Cagliari set for alternative energy role
Sardinia is set to become an LNG hub. Massimo Deiana, chairman of the Sardinian Port Authority System, explains what this means for Cagliari and the island’s other cruise ports
The port network authority encompasses seven ports on the Italian island, five of which accept cruise traffic. Mr Deiana says that Sardinia is in a strategic position for the supply for LNG. “We are in the middle of the Mediterranean, so we are close to the main Asia-Europe trade route, and we are working to attract more deep-sea commercial maritime traffic as well as cruise and short-sea shipping,” he says.
On the south coast, a few hours’ cruising from either the Italian mainland or Spain, Cagliari is likely to be of considerable interest to companies operating the new generation of LNG-ready cruise vessels once it has developed the bunkering infrastructure to supply LNG. A major project is underway in the commercial port at Cagliari, says Mr Deiana. The large port is divided into two parts, one of them dedicated to tourism and the other to commercial traffic. It is in the latter part of the port that Cagliari is engaged in a project to offer pipe, track and ship-to-ship LNG refuelling.
Project help vital
For its maritime LNG programme, Sardinia is working with several companies including HiGas, Isgas and Edison. Due to a lack of local resources for expensive initiatives such as this, Mr Deiana says that it is essential that companies are able to go beyond simply proposing projects; the ability to fund and build is often critical. For this reason, “it’s very important to work with the stakeholder,” he says.
In addition to its location in the Mediterranean, Sardinia offers other attractive aspects to would-be investors in LNG infrastructure for sustainable cruise operations, says Mr Deiana. “We have a lot of space to install the LNG supply."
While the supply of LNG to visiting cruise ships is still a future focus for Cagliari and the other cruise ports of Sardinia, alternative energy sources are making an appearance in other aspects of the port’s activities. There is a programme to provide electric hire vehicles for tourists in port, which is already reducing emissions at the cruise terminals. “The provision of electrical cars for cruise passengers to rent is a very important facility that we organise for them,” Mr Deiana explains.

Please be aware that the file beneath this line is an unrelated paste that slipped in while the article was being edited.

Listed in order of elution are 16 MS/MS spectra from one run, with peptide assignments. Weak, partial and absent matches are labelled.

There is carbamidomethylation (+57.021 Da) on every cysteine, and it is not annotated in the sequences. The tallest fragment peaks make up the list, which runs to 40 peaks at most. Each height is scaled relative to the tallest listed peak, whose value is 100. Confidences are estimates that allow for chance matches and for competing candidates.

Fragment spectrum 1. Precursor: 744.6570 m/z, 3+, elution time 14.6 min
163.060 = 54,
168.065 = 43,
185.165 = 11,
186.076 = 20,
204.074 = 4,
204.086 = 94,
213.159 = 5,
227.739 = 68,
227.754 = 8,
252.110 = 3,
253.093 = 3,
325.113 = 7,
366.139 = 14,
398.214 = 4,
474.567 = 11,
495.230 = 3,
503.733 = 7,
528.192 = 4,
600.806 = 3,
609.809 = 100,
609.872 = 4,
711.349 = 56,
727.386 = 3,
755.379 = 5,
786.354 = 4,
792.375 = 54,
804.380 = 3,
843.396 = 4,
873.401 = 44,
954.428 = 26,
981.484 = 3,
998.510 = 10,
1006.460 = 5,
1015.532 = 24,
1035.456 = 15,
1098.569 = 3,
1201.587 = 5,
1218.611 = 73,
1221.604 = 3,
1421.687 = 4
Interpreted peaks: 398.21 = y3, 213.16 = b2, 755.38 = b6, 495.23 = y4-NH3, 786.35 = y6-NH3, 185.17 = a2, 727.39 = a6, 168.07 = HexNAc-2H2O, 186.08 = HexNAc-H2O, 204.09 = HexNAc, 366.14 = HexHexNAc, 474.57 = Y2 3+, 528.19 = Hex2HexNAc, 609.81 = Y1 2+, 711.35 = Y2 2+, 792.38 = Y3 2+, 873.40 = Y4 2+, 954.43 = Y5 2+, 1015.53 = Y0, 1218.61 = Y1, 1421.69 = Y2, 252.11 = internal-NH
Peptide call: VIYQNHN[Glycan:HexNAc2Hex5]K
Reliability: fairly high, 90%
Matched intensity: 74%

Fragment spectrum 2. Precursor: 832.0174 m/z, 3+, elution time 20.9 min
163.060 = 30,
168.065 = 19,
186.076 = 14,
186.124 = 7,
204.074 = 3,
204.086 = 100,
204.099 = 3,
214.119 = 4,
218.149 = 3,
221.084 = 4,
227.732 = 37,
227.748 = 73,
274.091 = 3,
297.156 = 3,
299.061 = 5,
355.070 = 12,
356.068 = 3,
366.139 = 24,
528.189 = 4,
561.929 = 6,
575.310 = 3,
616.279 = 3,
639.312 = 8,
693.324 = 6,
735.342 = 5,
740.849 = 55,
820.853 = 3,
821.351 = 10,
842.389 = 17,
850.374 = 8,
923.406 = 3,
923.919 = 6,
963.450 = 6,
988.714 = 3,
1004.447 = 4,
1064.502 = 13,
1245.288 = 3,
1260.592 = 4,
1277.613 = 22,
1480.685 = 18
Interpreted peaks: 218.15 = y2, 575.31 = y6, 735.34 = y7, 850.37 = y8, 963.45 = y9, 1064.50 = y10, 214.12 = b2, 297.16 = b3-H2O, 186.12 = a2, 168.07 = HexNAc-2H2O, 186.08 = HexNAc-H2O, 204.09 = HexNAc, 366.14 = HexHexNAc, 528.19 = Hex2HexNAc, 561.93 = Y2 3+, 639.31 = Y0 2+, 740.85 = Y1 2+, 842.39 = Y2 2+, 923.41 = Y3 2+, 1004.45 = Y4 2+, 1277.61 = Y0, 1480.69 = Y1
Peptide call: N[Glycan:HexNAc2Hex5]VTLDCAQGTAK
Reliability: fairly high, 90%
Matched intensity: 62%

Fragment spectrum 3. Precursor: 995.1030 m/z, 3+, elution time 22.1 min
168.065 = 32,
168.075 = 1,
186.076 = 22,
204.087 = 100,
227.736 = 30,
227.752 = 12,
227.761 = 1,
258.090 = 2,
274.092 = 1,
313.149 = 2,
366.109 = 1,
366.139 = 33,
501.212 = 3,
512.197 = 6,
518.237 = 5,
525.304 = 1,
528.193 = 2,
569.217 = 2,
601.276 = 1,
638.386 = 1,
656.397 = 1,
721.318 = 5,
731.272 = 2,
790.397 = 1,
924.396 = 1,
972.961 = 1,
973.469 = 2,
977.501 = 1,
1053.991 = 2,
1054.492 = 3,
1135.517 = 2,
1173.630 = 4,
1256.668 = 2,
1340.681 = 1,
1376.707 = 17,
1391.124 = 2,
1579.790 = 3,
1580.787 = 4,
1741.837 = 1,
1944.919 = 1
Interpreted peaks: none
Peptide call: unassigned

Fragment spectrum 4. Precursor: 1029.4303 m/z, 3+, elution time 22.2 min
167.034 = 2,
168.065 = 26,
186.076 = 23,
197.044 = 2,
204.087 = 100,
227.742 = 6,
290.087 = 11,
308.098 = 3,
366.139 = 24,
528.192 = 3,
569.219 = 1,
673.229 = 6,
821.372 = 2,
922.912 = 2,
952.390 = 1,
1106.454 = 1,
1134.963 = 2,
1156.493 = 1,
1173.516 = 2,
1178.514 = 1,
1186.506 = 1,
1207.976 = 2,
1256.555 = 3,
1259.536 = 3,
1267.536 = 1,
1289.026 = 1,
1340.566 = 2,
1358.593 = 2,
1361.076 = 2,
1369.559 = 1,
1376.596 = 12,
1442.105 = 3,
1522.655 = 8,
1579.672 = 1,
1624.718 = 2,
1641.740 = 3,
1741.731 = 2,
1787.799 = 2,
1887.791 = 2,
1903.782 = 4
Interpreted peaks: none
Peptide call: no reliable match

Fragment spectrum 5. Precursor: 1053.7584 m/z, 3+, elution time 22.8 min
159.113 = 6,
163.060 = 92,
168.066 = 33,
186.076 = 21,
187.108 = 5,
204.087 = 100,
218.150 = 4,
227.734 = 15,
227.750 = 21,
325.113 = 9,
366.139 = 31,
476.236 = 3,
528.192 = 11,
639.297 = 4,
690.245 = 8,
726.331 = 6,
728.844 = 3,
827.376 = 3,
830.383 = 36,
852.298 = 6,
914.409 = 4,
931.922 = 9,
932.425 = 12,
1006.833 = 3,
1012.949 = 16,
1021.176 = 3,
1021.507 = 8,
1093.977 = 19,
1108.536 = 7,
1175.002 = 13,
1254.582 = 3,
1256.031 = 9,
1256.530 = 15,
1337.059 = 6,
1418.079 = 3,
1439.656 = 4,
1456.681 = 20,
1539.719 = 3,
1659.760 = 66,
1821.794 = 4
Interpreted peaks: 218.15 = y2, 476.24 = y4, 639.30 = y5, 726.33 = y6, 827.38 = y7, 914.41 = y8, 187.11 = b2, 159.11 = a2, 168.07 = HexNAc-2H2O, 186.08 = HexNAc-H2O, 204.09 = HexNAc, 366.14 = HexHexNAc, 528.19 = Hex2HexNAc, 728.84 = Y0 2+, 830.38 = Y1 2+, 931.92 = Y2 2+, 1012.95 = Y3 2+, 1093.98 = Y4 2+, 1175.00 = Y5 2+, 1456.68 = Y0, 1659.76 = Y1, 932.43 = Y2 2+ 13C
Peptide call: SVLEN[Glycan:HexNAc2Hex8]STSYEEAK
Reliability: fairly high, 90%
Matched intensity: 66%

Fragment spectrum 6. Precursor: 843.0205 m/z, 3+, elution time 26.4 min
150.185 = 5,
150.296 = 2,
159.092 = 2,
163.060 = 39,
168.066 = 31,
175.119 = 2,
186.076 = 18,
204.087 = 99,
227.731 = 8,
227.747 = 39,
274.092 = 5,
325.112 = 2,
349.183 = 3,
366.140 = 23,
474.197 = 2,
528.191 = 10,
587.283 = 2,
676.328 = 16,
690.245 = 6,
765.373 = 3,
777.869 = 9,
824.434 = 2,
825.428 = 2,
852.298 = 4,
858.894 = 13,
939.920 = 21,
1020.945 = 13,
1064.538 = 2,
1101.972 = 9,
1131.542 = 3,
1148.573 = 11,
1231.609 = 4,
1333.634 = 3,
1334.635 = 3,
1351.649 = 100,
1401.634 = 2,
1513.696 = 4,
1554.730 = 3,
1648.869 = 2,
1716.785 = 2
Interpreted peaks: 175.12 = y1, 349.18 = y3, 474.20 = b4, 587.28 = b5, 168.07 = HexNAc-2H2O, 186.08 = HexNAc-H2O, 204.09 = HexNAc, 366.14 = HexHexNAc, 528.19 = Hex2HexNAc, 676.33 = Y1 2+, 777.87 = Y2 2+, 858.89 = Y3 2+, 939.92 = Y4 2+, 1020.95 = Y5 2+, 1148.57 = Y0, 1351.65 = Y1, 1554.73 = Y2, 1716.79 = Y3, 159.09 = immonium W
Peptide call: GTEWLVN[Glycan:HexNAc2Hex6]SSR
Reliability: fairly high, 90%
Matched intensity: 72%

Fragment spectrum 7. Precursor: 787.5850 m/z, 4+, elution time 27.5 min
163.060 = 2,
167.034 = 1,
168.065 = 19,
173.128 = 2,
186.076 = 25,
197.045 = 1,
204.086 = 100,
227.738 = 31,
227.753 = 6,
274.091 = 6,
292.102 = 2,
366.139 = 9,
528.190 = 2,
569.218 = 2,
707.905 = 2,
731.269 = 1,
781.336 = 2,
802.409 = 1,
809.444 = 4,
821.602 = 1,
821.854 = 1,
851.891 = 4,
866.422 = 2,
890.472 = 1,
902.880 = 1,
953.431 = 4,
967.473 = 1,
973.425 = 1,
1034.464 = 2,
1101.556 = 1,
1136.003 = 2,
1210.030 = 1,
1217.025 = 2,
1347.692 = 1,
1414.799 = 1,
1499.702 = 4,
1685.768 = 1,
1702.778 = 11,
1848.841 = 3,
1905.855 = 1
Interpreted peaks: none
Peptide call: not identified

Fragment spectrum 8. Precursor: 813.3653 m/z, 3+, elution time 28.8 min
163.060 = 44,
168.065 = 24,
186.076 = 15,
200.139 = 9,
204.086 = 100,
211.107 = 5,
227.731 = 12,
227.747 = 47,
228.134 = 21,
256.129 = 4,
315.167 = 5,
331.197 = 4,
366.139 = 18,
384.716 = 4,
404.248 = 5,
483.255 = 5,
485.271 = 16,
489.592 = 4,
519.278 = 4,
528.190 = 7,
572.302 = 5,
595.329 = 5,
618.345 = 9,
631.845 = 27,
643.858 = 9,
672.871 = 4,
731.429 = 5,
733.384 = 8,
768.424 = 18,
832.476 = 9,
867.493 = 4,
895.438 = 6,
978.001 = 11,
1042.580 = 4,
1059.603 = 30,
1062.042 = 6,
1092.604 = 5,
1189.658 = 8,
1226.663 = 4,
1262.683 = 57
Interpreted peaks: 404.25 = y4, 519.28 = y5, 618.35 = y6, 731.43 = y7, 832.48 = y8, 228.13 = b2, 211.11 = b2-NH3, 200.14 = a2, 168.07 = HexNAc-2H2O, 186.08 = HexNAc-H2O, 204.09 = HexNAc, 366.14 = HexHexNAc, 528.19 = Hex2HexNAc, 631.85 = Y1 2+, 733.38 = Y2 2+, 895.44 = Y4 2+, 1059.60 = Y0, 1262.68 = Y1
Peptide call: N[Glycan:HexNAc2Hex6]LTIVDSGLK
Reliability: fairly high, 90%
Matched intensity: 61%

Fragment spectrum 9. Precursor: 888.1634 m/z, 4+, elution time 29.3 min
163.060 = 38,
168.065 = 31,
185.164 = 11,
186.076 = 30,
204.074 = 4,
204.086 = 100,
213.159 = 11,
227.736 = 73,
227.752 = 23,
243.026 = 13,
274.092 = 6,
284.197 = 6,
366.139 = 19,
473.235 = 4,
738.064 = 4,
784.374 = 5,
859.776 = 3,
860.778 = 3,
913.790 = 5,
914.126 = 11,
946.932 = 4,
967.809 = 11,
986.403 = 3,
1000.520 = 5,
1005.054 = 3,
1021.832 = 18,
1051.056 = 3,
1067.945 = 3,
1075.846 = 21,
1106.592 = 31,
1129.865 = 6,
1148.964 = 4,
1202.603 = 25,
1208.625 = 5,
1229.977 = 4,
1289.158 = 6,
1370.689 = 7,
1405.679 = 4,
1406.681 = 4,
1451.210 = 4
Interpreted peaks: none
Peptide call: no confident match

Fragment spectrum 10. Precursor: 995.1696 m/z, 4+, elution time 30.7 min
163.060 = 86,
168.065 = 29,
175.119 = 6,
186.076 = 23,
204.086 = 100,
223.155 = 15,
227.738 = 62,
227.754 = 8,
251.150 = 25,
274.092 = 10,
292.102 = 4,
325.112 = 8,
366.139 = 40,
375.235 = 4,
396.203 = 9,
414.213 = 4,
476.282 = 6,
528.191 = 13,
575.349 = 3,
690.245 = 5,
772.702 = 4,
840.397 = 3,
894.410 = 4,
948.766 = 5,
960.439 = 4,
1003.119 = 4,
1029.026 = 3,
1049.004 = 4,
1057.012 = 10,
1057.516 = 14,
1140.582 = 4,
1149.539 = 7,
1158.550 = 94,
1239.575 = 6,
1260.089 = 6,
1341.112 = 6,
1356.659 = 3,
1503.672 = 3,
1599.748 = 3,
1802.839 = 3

Promotion of sustainable cruise tourism is another area of investment for Cagliari. “We worked on Itinera – a new European project – with the Chamber of Commerce of Cagliari and Sardinian Region Government,” says Mr Deiana. “The project focus is to organise sustainable tours for small, luxury cruises such as Silversea and Ponant. Silversea tested an environmental tour in the centre of Sardinia, two and a half hours from Cagliari, and they told us it was very good for passengers. They will take this tour next year.”
Regarding the bigger picture of ensuring sustainability in Sardinia’s ports, recent changes to Italian law, which came into force in 2016, have added to the complexity of measures to meet environmental targets, says Mr Deiana. “The new law provides that all ports in a region are under one authority – and every one of those ports must have an environmental plan. So it’s necessary by law to write a new energy plan for LNG, for electric cars, and so on.” Close partnerships are the key to achieving results despite the administrative burden, he says: “The Port of Cagliari is working very closely with the Sardinian Region Government.”
Despite the complexities of the stakeholder dynamics, Mr Deiana says that Cagliari and the other Sardinian ports continue to aim for better communication and cooperation on
sustainability goals for cruise. “We are working with the people that work for the Sardinian Region Government, for the Mayor and for the cruise terminal, Cagliari Cruise Port. The results are arriving; in our mentality there is an idea of a team.”
The extensive LNG project underway in Sardinia includes Porto Torres in the north, Oristano on the west coast, serving routes to Spain, and Cagliari in the south. “The project is a work in progress,” he says. “Oristano will be ready to supply LNG by 2020, including cruise; Cagliari probably in 2021, for postpanamax and other big vessels, including cruise.”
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